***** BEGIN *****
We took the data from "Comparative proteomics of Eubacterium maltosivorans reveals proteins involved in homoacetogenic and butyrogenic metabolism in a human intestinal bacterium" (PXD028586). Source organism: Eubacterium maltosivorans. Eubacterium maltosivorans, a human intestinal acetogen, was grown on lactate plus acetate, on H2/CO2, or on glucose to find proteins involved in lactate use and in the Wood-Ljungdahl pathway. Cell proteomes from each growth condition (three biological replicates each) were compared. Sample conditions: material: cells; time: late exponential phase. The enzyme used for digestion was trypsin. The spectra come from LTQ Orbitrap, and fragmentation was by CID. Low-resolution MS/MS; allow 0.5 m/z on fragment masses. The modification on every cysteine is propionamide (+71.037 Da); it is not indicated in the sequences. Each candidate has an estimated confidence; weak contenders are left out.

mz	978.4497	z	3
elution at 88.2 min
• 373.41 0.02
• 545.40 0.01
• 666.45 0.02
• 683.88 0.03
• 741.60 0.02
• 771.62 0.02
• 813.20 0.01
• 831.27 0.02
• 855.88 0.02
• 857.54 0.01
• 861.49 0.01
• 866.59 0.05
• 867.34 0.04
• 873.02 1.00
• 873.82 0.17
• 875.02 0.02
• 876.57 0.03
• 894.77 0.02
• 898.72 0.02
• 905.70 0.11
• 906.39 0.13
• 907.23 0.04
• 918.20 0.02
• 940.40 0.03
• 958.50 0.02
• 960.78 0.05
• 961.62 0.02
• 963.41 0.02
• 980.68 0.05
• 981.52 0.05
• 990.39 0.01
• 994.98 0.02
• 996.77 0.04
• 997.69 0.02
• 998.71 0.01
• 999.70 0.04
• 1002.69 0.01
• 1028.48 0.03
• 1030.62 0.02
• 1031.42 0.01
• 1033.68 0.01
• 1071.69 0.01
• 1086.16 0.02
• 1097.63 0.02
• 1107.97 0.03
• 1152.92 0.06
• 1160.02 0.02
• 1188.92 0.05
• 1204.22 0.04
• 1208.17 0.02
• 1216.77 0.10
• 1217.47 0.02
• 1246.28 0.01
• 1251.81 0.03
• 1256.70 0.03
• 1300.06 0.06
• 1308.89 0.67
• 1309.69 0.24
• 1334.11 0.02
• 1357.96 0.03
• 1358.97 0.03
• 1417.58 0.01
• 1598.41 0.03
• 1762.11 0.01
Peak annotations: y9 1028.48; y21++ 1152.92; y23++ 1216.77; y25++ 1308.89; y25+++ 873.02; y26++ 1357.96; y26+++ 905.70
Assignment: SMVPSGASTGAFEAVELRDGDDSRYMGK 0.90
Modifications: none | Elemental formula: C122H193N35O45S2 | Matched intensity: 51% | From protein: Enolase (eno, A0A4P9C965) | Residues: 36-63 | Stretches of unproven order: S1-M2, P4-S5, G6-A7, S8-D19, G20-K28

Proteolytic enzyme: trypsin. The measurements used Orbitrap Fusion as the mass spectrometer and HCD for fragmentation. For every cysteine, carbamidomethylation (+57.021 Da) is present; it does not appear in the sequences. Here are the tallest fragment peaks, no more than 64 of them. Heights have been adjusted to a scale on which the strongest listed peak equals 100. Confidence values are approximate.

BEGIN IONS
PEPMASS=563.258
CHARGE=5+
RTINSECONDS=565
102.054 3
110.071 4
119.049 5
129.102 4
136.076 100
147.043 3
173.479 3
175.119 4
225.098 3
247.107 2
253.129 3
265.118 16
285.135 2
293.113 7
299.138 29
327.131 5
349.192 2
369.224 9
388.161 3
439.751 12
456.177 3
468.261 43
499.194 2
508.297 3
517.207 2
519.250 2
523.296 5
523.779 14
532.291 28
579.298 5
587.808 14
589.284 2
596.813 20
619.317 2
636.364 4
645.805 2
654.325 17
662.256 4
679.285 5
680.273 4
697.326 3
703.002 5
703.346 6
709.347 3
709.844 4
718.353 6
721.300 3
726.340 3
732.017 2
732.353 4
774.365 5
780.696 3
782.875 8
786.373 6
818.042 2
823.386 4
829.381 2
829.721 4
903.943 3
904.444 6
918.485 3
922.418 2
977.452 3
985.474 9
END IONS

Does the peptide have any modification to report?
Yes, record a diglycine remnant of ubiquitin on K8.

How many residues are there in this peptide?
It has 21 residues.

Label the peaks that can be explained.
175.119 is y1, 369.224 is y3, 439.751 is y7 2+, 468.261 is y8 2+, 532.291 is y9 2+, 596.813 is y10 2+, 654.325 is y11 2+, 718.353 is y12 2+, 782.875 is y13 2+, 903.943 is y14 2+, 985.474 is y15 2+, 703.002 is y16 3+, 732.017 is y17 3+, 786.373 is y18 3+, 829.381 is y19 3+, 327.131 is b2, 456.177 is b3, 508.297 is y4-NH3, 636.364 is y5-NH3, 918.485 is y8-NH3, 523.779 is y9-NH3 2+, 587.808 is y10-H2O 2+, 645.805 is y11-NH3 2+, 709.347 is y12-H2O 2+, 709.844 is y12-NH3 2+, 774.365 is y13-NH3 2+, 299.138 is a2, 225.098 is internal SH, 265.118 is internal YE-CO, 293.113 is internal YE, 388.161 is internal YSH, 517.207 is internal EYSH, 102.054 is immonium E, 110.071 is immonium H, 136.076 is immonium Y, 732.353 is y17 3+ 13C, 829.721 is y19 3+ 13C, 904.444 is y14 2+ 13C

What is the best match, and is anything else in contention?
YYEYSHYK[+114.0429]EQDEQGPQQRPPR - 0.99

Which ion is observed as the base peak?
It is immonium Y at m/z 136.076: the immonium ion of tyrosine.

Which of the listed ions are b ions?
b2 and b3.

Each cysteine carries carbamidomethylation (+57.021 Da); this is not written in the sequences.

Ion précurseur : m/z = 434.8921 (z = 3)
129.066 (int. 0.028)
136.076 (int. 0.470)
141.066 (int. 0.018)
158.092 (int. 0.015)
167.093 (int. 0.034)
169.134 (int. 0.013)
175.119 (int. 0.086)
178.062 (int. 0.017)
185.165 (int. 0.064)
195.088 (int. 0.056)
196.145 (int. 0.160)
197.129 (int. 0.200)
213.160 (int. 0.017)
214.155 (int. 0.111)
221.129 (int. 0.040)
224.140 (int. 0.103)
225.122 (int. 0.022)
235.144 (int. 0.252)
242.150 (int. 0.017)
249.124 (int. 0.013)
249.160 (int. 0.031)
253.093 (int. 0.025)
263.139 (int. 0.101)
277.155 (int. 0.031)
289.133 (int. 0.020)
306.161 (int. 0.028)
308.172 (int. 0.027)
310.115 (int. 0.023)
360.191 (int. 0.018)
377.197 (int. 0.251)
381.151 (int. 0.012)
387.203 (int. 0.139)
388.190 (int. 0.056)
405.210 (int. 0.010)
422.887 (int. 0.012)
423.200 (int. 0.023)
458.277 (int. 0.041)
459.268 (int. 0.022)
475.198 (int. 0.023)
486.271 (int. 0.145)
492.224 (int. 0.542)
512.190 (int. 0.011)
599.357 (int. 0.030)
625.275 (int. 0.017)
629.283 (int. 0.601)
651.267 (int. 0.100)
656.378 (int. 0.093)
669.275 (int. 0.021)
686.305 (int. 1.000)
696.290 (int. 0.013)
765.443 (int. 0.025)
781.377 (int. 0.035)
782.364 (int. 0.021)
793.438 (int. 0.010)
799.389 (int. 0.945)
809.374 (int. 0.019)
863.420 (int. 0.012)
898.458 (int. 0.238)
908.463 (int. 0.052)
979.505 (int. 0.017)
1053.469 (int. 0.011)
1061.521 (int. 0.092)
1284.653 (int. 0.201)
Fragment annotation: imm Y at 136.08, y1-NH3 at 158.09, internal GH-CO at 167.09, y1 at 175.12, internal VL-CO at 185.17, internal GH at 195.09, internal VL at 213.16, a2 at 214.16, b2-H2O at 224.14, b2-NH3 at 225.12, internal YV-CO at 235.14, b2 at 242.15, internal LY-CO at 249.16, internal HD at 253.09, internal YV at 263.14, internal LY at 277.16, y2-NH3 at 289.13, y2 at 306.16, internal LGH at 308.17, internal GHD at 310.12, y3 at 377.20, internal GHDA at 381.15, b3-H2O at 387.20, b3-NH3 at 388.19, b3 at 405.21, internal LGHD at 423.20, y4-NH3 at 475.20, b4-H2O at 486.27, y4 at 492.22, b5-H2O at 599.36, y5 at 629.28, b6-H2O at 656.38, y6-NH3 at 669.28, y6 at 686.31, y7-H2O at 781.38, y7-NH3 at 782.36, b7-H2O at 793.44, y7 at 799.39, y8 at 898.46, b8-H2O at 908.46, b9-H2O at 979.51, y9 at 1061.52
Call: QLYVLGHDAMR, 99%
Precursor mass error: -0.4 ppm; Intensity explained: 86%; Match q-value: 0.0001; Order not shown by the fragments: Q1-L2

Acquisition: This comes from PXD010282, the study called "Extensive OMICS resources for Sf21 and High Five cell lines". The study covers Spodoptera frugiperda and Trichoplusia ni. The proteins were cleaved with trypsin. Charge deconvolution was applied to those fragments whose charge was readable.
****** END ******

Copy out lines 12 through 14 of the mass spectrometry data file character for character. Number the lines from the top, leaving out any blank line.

• 855.88 0.02
• 857.54 0.01
• 861.49 0.01